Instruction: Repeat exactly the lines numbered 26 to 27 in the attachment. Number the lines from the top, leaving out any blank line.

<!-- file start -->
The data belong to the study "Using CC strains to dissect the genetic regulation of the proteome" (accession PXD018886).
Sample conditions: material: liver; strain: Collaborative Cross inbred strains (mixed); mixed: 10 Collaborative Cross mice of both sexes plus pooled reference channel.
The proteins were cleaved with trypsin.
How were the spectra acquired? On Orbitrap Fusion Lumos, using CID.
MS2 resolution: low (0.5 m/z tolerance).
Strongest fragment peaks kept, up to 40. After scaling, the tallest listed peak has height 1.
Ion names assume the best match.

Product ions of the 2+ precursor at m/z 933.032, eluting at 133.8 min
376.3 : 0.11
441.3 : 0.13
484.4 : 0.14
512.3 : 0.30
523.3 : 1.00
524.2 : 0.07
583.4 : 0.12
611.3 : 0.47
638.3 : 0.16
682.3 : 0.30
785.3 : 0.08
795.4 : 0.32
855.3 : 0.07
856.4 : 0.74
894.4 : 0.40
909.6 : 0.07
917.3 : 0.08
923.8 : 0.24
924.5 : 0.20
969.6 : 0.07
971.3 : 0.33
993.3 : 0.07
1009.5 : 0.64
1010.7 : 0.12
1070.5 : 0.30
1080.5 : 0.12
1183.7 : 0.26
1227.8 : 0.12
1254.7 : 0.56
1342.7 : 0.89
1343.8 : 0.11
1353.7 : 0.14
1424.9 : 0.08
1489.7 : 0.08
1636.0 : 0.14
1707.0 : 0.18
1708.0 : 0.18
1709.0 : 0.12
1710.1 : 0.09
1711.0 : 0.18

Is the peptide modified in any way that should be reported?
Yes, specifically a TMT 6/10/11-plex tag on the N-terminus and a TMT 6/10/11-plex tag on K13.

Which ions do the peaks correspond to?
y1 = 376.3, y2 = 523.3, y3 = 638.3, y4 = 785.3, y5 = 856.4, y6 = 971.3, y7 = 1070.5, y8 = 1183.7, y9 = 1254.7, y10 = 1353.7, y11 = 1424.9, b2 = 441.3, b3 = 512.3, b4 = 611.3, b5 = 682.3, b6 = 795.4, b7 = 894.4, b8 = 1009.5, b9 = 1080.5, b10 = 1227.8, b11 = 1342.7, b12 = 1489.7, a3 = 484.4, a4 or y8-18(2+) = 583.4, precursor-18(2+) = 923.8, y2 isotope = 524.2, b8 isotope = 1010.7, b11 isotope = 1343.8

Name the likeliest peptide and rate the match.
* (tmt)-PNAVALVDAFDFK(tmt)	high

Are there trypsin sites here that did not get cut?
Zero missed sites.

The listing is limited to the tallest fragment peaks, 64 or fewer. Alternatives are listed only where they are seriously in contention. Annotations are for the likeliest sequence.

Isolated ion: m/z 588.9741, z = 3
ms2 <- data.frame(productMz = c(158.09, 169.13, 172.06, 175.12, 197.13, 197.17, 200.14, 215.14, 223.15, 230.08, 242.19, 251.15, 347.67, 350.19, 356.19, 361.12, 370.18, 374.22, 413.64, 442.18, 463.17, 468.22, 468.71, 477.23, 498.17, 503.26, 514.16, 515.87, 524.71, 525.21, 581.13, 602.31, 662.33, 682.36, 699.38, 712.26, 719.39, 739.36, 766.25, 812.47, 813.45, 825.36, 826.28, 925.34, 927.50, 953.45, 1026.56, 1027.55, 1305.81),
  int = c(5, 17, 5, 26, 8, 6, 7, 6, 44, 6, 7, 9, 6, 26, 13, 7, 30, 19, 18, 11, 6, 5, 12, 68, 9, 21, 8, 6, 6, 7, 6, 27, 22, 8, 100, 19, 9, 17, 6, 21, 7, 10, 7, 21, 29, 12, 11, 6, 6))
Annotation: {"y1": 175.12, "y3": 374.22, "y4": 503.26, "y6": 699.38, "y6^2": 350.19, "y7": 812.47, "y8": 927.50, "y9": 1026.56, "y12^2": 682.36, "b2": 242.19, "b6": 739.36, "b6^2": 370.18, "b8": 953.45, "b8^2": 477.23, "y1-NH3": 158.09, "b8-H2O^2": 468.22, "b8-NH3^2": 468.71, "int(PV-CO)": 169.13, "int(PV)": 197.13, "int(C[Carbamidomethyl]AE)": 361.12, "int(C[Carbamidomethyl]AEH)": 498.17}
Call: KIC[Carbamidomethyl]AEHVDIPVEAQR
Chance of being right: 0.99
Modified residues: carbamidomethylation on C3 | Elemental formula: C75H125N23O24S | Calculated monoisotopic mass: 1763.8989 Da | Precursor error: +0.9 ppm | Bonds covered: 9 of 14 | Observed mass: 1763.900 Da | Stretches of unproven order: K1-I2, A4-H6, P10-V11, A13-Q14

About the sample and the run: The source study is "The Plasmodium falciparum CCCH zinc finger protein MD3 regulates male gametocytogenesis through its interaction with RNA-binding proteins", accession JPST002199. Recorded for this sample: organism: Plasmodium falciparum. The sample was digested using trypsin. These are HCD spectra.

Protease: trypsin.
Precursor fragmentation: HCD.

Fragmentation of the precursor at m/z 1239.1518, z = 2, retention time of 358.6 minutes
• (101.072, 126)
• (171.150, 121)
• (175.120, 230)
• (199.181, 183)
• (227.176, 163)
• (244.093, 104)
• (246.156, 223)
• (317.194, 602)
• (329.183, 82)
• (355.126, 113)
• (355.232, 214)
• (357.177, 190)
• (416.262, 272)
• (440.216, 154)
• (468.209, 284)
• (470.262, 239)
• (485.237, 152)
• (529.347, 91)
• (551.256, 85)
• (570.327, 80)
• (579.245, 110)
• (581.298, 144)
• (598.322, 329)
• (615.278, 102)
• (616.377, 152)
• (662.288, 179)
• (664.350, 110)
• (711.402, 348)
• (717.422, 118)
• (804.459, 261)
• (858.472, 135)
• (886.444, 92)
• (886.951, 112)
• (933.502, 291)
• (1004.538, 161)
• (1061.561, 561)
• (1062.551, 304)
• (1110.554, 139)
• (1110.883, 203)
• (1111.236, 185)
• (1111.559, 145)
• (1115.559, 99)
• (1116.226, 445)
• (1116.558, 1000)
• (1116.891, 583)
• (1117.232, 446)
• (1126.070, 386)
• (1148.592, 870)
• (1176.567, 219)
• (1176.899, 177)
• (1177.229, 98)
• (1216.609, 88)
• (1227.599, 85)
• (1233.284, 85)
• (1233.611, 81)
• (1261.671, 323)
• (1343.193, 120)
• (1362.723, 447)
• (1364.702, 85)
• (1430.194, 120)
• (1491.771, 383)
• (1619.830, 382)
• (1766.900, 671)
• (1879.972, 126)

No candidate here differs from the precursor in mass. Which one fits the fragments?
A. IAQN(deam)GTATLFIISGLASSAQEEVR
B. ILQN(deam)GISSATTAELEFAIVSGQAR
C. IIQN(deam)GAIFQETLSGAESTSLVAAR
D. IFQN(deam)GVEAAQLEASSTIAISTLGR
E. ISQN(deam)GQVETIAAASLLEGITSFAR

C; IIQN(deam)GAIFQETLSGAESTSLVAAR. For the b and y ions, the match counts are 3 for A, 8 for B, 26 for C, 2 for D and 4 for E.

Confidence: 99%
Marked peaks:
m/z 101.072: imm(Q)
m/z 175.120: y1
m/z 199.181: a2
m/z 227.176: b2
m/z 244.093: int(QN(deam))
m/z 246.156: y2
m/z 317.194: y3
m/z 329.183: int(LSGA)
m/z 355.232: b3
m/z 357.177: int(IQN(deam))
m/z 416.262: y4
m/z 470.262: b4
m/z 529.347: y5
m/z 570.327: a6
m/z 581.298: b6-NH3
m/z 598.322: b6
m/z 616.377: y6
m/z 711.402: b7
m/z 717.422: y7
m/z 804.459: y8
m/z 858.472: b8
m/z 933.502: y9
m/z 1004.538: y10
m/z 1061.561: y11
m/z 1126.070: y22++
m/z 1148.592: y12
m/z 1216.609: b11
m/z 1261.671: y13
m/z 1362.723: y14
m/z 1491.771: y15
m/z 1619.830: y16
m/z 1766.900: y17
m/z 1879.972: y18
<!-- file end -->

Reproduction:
923.8 : 0.24
924.5 : 0.20